Ling Ma deftly encapsulates the corporate experience in her Severance novel. Protagonist Candace Chen works for a publishing firm, helming the Bibles division—an unfulfilling job where she nevertheless excels, thanks to her problem-solving skills and relationship building. The book intersperses this with tales from after “The End,” showing us a world ravaged by Shen Fever, a pandemic which decimates most of the world’s population. This results in a story told across two timelines: one leading up to “The End” and another shortly after. Candace feels equally directionless in both. 

Candace takes the job with the printing firm expecting it to be a holdover, a stepping stone on the way to a more interesting career and work that she finds engaging and worthwhile. I encountered the same feeling as a bright-eyed intern joining the workforce in 2014. A chance at a steady paycheck and benefits outweighed the desire to discover my passions. By the time I realized I wanted and needed something different, I had spent six years performing tasks I simply didn’t care about. 

When Shen Fever begins its rampant global spread, Candace’s company asks for a few employees to “hold down the fort” and continue coming into the office. The meaninglessness of her work is driven home during that period, as she realizes the world will never be the same and the higher-ups who offered her a lucrative retention package have likely (1) abandoned work entirely or (2) died. Consider the fact that Severance first published in 2018 and it feels darkly and eerily prescient, predicting our current reality to a frightening degree of accuracy. 

I suppose my enjoyment of Ling Ma’s Severance owes much to discovering that other people feel the way I felt. Working for a corporation interested only in profit can be a slog. You can spend months reassuring yourself the gig is temporary, a holdover until something better comes along, then blink and realize years have passed. Then, when the world crumbles and structures ostensibly meant to protect us do nothing of the sort, the uselessness of that daily toil, making rich people richer, presents itself, clear as day.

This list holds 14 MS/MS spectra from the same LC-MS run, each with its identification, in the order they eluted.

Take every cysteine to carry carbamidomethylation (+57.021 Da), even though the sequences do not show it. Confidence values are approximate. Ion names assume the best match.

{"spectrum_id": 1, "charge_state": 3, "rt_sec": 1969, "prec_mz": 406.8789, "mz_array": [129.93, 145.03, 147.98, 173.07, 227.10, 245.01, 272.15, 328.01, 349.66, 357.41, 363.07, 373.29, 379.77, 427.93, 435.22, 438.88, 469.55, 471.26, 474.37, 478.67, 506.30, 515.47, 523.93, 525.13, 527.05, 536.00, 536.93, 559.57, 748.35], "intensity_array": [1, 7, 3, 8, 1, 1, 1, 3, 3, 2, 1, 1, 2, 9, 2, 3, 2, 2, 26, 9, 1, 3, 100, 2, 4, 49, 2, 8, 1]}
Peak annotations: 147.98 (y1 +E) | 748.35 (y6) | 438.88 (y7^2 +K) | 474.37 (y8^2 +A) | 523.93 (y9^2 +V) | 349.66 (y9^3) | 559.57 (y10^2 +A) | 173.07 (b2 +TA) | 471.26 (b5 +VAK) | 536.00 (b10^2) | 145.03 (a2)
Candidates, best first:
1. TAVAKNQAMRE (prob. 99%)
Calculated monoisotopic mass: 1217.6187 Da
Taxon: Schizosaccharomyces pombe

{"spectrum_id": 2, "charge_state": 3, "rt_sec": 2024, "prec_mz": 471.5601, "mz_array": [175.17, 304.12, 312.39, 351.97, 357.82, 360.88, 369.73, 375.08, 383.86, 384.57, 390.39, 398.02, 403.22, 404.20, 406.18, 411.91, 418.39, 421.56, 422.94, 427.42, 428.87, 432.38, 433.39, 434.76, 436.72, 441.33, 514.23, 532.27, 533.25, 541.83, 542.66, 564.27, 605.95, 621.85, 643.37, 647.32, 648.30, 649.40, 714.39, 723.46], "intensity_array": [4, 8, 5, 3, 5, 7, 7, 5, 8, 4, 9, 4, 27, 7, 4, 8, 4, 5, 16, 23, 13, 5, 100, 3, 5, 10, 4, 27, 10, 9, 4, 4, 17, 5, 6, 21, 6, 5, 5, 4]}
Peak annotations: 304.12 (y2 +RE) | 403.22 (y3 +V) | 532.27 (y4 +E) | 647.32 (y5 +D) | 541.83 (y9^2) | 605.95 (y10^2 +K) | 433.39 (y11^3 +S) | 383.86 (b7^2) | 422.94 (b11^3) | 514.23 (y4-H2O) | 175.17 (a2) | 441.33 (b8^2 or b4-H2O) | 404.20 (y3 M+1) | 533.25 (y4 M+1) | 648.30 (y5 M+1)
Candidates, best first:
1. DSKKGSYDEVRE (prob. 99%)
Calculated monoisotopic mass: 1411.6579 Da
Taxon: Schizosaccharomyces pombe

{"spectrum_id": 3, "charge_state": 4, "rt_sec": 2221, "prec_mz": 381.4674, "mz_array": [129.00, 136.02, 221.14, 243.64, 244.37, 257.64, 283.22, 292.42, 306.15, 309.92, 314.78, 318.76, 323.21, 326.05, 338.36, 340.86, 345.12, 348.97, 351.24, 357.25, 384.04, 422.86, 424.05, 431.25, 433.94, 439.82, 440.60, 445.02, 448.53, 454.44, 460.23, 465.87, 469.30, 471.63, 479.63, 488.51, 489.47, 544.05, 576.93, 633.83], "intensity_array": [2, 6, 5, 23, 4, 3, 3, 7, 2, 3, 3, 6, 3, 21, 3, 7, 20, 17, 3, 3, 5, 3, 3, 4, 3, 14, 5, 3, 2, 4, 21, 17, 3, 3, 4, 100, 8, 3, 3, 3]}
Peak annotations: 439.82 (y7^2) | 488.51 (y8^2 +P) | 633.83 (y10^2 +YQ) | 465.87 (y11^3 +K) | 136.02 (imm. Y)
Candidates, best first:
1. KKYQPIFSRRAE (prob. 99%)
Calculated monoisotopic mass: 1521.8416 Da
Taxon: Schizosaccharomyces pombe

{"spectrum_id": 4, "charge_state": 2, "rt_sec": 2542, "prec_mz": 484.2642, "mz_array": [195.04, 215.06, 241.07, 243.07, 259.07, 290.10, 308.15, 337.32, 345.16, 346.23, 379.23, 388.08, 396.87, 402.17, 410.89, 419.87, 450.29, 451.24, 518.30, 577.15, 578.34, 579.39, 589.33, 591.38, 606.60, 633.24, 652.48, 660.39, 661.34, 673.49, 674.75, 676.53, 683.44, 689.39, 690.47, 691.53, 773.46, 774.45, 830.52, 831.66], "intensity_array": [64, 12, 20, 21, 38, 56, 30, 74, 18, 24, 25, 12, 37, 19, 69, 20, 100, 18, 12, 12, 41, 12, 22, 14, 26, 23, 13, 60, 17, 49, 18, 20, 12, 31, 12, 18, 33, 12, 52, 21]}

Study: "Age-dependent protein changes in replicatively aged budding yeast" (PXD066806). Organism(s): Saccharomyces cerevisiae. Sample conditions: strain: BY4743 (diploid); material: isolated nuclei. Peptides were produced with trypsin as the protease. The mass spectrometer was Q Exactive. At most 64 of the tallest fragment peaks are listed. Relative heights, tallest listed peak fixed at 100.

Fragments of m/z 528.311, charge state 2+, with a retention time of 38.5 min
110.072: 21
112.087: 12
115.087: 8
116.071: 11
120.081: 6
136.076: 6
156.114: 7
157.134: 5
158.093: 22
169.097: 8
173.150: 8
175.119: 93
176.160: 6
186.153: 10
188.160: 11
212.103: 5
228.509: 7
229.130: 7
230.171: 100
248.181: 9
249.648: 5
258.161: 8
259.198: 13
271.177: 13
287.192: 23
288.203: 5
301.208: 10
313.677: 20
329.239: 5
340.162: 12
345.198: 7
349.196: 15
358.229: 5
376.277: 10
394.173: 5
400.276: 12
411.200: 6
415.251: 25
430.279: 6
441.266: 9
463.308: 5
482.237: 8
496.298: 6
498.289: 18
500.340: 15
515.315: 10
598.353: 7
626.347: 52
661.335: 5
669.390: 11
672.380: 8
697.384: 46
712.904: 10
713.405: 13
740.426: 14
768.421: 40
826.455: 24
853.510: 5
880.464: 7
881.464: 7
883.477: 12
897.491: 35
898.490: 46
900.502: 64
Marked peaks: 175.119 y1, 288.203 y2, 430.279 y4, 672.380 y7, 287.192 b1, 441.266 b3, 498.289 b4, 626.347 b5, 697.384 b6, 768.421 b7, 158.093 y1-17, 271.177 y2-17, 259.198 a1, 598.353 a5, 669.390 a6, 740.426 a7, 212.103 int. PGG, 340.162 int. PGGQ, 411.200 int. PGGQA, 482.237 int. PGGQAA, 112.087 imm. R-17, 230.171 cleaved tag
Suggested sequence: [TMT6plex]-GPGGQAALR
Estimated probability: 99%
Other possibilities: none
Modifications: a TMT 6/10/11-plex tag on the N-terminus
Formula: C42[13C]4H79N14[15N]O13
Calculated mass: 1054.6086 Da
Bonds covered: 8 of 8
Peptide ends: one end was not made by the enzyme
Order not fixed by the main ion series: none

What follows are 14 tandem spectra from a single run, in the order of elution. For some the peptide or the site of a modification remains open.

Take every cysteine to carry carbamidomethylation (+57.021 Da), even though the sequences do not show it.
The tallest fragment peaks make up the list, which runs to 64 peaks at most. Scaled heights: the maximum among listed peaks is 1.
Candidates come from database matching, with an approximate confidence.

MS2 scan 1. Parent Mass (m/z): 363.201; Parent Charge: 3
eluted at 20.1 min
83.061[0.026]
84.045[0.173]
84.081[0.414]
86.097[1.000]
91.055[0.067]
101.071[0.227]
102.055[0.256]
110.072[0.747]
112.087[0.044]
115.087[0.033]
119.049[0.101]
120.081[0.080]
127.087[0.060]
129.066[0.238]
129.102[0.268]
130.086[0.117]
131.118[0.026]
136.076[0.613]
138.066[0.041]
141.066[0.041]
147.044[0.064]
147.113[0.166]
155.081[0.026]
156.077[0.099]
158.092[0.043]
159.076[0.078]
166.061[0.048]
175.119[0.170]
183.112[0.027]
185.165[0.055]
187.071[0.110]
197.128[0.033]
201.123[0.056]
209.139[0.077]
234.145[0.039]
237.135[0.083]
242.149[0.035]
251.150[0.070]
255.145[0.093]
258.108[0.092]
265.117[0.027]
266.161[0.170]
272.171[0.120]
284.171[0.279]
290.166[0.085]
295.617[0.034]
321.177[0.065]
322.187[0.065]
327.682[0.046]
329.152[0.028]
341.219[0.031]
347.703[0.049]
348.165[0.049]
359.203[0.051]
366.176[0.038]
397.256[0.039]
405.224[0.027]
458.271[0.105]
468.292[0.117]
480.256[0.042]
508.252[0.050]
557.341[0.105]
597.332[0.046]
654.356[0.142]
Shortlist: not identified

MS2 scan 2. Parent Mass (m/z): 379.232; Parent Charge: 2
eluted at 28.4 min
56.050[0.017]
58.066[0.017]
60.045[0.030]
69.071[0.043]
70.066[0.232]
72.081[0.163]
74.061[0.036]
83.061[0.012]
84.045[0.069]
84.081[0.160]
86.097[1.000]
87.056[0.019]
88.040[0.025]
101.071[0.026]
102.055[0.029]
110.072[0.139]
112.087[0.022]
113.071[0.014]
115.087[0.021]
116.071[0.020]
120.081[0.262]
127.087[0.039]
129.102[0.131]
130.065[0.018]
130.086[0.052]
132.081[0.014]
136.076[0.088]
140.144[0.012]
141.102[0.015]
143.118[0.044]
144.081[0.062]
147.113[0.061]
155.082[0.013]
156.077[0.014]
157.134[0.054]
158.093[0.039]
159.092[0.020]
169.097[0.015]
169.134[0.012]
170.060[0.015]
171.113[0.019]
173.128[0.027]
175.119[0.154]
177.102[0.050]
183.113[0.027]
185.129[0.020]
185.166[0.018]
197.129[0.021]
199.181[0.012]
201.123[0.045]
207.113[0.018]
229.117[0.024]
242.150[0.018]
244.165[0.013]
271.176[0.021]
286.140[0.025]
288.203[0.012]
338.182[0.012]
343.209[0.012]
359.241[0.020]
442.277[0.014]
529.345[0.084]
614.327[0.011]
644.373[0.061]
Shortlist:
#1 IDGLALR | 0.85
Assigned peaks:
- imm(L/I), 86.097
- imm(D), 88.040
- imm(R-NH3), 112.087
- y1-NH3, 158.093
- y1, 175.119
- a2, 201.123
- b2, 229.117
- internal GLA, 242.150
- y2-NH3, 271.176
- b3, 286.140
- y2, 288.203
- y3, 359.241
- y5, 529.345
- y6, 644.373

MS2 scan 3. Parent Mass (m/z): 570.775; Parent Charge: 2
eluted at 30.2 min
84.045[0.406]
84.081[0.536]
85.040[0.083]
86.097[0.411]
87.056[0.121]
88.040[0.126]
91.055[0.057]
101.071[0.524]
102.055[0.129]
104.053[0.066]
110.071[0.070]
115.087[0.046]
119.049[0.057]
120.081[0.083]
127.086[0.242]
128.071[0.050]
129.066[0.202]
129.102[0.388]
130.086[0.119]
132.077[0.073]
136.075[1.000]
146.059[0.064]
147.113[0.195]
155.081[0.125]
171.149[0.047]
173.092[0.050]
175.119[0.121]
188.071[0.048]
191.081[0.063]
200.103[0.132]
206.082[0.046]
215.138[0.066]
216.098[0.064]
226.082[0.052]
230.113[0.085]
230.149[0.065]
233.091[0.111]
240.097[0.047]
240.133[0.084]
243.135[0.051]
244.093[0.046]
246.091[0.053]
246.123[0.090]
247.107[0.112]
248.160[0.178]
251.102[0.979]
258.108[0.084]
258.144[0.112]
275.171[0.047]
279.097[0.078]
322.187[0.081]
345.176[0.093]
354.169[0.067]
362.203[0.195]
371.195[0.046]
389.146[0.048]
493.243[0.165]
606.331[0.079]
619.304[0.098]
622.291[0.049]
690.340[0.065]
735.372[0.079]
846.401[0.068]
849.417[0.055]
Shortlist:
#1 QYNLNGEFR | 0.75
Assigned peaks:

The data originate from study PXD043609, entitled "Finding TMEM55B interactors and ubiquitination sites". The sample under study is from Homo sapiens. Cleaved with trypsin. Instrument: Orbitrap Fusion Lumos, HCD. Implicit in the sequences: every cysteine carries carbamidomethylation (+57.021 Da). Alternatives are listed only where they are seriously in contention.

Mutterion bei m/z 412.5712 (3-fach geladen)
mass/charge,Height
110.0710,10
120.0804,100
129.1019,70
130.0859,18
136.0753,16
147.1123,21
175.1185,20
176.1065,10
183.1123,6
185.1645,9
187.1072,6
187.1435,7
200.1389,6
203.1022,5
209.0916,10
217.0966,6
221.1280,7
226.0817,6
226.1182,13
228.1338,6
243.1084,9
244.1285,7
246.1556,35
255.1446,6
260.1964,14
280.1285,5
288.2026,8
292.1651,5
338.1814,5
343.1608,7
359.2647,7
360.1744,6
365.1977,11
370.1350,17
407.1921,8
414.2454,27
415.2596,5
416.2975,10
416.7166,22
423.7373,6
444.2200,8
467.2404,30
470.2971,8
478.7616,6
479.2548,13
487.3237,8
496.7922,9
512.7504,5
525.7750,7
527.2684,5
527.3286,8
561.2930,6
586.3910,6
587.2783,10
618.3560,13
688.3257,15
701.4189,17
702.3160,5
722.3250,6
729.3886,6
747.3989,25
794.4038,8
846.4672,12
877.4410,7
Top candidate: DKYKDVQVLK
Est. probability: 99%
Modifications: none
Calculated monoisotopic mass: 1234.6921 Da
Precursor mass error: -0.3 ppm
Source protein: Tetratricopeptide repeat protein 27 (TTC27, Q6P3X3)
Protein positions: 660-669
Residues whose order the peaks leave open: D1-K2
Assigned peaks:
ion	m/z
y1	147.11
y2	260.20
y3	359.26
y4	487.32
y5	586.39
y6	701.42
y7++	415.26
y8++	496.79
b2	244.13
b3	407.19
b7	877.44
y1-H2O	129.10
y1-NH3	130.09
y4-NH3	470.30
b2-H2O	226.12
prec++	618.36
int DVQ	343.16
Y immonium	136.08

Candace’s story in Severance mirrored my own corporate journey, and I’m certain others will feel the same. The book’s clear-eyed, visceral take on dull day-to-day work feels remarkable and relatable in a way that a lighthearted workplace fiction simply cannot (and this is coming from me, a guy who had a years-long will-they-won’t-they Jim/Pam office romance with a coworker who eventually became my wife). 

Next, I ventured into the world of Apple TV’s Severance. Same name, a totally different story; the series shares some key thematic elements with Ling Ma’s book, though it takes them to the sci-fi extreme. The show follows Adam Scott’s character Mark and his “severed” work for Lumen Industries. When he enters the workplace, all Mark’s memories of his personal life disappear. When he clocks out, Mark’s “innie,” or work persona, exits his cranium and he can’t remember any details of his workday. Mark and his coworkers soon start to wonder what Lumen is actually doing, suspecting something nefarious below the company’s veneer of polished corporate branding. 

Countless days during my corporate tenure were filled with tasks of all sorts: tasks assigned by my boss, tasks handed down by executives on teams I work with frequently, tasks I drummed up by myself in order to improve a process. Every time I completed one task, two or three more would pop up. As my workload evolved over the years, I started asking myself: what’s the point? So many of my responsibilities did little to change anything for the better or even make the company money. One executive would assign me a project, then two days later a second executive would deem it unnecessary. 

A few years removed from such tedium, I watched Severance, and I guffawed when I saw what Mark and his Macrodata Refinement coworkers were doing. The characters sit at their computers sifting through grids of numbers, seeking out combinations that don’t feel right. When they encounter one, they delete it, moving their progress percentage marker closer to 100% on the file they’ve been assigned.